If you seek an epitaph for America’s longest war, consider one bleak, pitiful sentence from an Associated Press report a few weeks ago:
Kabul, Afghanistan (AP) – A newly recruited Afghan village policeman opened fire on his American allies on Friday, killing two U.S. service members minutes after they handed him his official weapon in an inauguration ceremony.
In the old days of the Great Game, the Pashtun warrior was known for his low cunning. There’s still a market for that: Just ask the chaps who broke into the pathetically misnamed Camp Bastion last month, killed a Marine commander, and destroyed a squadron’s worth of Harriers in the most devastating attack on U.S. airpower since the Tet Offensive. But, for the most part, devious wiles are superfluous to requirements as America and its allies enter their twelfth year in Afghanistan. The village policeman is more typical. No cunning, no plotting required. The Americans fly to your country, come to your village, train you, and pay you. And then they give you the gun. And then you shoot them.
Until the Benghazi debacle, 2012 was an election campaign entirely free of foreign policy. Even after the fiasco, Mitt Romney contented himself with the conventional wisdom of national-security Republicans: Protect the Pentagon from budget cuts, order up another carrier. Nobody seriously argues we haven’t spent enough money in Afghanistan: Western military and aid spending accounts for 97 percent of the country’s GDP. The Hindu Kush has been carpet-bombed with dollar bills — almost all of them entirely wasted, as were whatever American taxpayers paid to train that village policeman and buy him a gun. A new carrier won’t change the central reality of the situation — that the most lavishly funded armed forces on the planet, of a country that outspends China, Britain, France, Russia, and all second-rank powers combined and accounts singlehandedly for over 40 percent of global military spending, can’t win any wars.
In my book America Alone, I quote the great military historian and strategist B. H. Liddell Hart. The point of war, emphasized Sir Basil, is not to destroy the enemy’s tanks but his will. That’s what victory requires: “the subjugation of the opposing will.” The Allies bombed Dresden and nuked Hiroshima in order to shatter not German and Japanese buildings but German and Japanese will. But that was long ago. America hasn’t nuked anyone in two-thirds of a century. It hasn’t tested a nuke in over 20 years. And whatever deterrent effect such awesome firepower might have had on the Soviet Union, it doesn’t seem to have any on inbred goatherds with fertilizer or any of the other enemies we’re actually fighting. They seem to grasp a central truth — that, behind the nukes and the cruise missiles and the body armor, we don’t mean it. And they do.
If we can’t subjugate the opposing will, we do a pretty good job of subjugating our own. America wages war like the world’s biggest NGO — a do-gooding non-profit for which armed conflict is not the sharp end of a nation-state’s interest but an act of global stewardship. It’s war as the ultimate NPR pledge drive: For a pledge of $12 billion, we’ll open a schoolhouse in Kandahar and a women’s-health clinic in Shah Joy and give everyone copies of Three Cups of Tea. Six months after the last NATO soldier leaves, there will be no women at the women’s-health clinic and no schoolgirls at the schoolhouse. We came, we spent, we left no trace.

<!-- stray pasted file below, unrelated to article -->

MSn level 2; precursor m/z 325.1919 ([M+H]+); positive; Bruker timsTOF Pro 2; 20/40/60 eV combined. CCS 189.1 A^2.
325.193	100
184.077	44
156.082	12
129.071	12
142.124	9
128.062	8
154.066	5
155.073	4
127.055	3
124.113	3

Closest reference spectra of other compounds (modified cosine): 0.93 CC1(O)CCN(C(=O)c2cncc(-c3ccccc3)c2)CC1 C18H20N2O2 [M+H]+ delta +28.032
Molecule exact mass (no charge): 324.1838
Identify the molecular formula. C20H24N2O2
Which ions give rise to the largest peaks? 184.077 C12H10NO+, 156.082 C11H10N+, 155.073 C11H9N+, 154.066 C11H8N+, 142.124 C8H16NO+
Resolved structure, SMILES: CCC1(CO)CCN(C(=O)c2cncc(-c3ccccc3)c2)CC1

The Left now wants to focus on what Obama calls “nation-building at home” — to marginally less disastrous effect, one hopes. A significant segment of the Right takes the Ron Paul line that getting mixed up with foreigners is a fool’s errand — a position that would be slightly more persuasive were not everything in America made by and (increasingly) owned by foreigners. Everyone in between shrugs and buys a yellow-ribbon “We support our troops” sticker — part of the never-quite-stated but very palpable evolution of America’s soldiery into yet another victim group. Victims of what? Of a political class and a broader national culture that knows how to start wars but not how to win them.
At some point, the Right needs an honest conversation about this — not just because in an ever broker America a money-no-object military will be unsustainable, but because in a more basic sense nobody needs a too-big-to-fail Pentagon that loses to goatherds. A few years ago, in a conversation about falling support for the Iraq War, President Bush said to me offhandedly that 25 percent of people won’t support any war — or, presumably, at least any war short of the Princess Patricia’s Canadian Light Infantry crossing the Montana border and the Royal Bahamas Defence Force shelling Miami. But, for any of the wars that America is likely to be called on to fight in the years ahead, that 25 percent has grown. Millions of loyal patriotic Americans now think soldiering is honorable but a waste of time — that, however it starts out, it will slowly bleed like Afghanistan and all the others into just another entry in the long two-thirds-of-a-century roll call of America’s unwon wars. That’s another casualty of the hyperpower’s half-hearted warmongering: It’s not just that it fails to destroy the enemy’s will, but that it saps our own.
– Mr. Steyn blogs at SteynOnline (www.steynonline.com).